The inclusion of N-terminal pro-brain natriuretic peptide in a sensitive screening strategy for systemic sclerosis-related pulmonary arterial hypertension: a cohort study.Arthritis Res Ther. 2013; 15(6):R193.AR
Pulmonary arterial hypertension (PAH) is a major cause of mortality in systemic sclerosis (SSc). Screening guidelines for PAH recommend multiple investigations, including annual echocardiography, which together have low specificity and may not be cost-effective. We sought to evaluate the predictive accuracy of serum N-terminal pro-brain natriuretic peptide (NT-proBNP) in combination with pulmonary function tests (PFT) (‘proposed’ algorithm) in a screening algorithm for SSc-PAH.
We evaluated our proposed algorithm (PFT with NT-proBNP) on 49 consecutive SSc patients with suspected pulmonary hypertension undergoing right heart catherisation (RHC). The predictive accuracy of the proposed algorithm was compared with existing screening recommendations, and is presented as sensitivity, specificity, positive predictive value (PPV) and negative predictive value (NPV).
Overall, 27 patients were found to have pulmonary hypertension (PH) at RHC, while 22 had no PH. The sensitivity, specificity, PPV and NPV of the proposed algorithm for PAH was 94.1%, 54.5%, 61.5% and 92.3%, respectively; current European Society of Cardiology (ESC)/European Respiratory Society (ERS) guidelines achieved a sensitivity, specificity, PPV and NPV of 94.1%, 31.8%, 51.6% and 87.5%, respectively. In an alternate case scenario analysis, estimating a PAH prevalence of 10%, the proposed algorithm achieved a sensitivity, specificity, PPV and NPV for PAH of 94.1%, 54.5%, 18.7% and 98.8%, respectively.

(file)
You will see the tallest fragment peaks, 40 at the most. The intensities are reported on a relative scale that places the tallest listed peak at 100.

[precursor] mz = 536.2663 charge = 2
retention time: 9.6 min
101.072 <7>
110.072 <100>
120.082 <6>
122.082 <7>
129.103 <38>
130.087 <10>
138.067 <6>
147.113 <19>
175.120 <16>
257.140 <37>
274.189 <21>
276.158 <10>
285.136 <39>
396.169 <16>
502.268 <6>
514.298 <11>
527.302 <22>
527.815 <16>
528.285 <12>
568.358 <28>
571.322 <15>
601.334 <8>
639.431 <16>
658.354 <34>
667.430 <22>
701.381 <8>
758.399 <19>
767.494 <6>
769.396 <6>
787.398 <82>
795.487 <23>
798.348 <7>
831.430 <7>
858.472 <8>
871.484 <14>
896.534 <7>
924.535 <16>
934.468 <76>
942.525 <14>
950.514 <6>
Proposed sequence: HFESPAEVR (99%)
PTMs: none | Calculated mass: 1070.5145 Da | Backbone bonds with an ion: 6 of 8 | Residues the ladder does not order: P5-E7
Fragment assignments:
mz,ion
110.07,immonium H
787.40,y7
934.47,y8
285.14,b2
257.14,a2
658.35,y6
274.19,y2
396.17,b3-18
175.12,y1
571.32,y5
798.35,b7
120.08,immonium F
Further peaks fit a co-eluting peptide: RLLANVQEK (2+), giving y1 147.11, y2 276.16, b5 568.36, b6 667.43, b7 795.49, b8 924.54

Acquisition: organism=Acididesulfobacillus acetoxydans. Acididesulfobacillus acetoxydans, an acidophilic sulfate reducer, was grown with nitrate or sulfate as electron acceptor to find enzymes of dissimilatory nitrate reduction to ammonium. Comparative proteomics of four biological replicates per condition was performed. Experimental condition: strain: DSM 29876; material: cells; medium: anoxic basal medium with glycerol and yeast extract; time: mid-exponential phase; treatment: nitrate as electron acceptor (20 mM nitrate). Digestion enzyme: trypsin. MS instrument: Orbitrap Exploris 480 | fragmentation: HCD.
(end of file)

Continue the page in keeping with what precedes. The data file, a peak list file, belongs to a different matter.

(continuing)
The combination of NT-proBNP with PFT is a sensitive, yet simple and non-invasive, screening strategy for SSc-PAH. Patients with a positive screening result can be referred for echocardiography, and further confirmatory testing for PAH. In this way, it may be possible to shift the burden of routine screening away from echocardiography. The findings of this study should be confirmed in larger studies.